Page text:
A dental sealant is a safe material that is painted on to the chewing surfaces of the posterior teeth (molars and premolars) and serves as a physical barrier to germs and food that may cause tooth decay. Although sealants are primarily designed for children, adults who have a history of active decay should consider having sealants placed on the posterior (back) teeth when recommended by the doctor. Even if you have not had a cavity for a long time, consider the application of a sealant as preventive measure. Perhaps you may never develop decay on the unsealed surface; but, just as you insure your home against destruction by natural disaster, a sealant insures the tooth surface from decay.
Sealants can last up to fifteen years with proper oral home care and regular recare visits. They are 100% effective in reducing tooth decay as long as they remain intact. Sealants not only prevent cavities but can also arrest the progress of decay. Investing in sealants can very well save you hundreds to thousands of dollars in the future by minimizing the need for more costly procedures.
Sealants are not intended to replace regular recare visits. The condition of your sealants will be evaluated at each recare visit to ensure the seal has not been compromised. A sealant will not function as intended when the seal has been broken and early detection will allow for repairs that will continue to prevent the development of decay. We encourage you to ask your hygienist about sealants during your next recare visit.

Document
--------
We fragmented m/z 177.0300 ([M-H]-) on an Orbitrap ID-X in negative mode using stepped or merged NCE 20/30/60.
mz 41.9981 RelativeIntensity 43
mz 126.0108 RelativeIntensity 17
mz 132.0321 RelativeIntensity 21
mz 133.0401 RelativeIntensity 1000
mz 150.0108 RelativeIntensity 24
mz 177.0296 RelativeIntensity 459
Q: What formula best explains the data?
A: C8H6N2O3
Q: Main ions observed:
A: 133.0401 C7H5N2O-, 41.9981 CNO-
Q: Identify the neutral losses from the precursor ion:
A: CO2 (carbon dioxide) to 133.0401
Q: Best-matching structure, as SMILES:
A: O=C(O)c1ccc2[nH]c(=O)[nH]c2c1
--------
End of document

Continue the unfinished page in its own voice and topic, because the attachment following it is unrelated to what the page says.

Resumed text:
When it comes to fillings it’s important to understand that a filling is not just a filling. Your doctor will help you determine the type of restoration that is best for you based upon the location and condition of the tooth involved, your health history, cosmetic expectations, and dental budget. At Helena Family Dental, we firmly believe in taking the time to discuss treatment options and potential outcomes with you so you may make a well informed decision about your care. You can expect your doctor to consider the health and appearance of your teeth, as well as how you will feel about your smile, when making treatment recommendations.
Placement of amalgam, or silver colored, fillings in the anterior teeth would be unsightly; therefore, they are generally only considered acceptable for placement on the posterior teeth. These fillings offer no aesthetic value, are visible while eating and speaking, and may cause further cosmetic concern as the metal ages, corrodes, or darkens. Changes in temperature from food and drinks consumed will cause the restoration to expand and contract ultimately resulting in weakening, or possibly fracture, of the tooth. Furthermore, if the tooth requires a large filling the remaining natural tooth structure may appear dark or gray in color. Amalgam fillings are not discrete and do not boast of good health; therefore, most patients opt for composite fillings.
A resin composite, or tooth colored, restoration offers a natural appearance in contrast to traditional amalgam, or silver colored, fillings. Composite fillings are considered to be the most conservative restoration available because they require less tooth preparation, or drilling. The tooth becomes weaker as the amount of preparation increases and smaller restorations last longer, so it’s best to keep it to a minimum.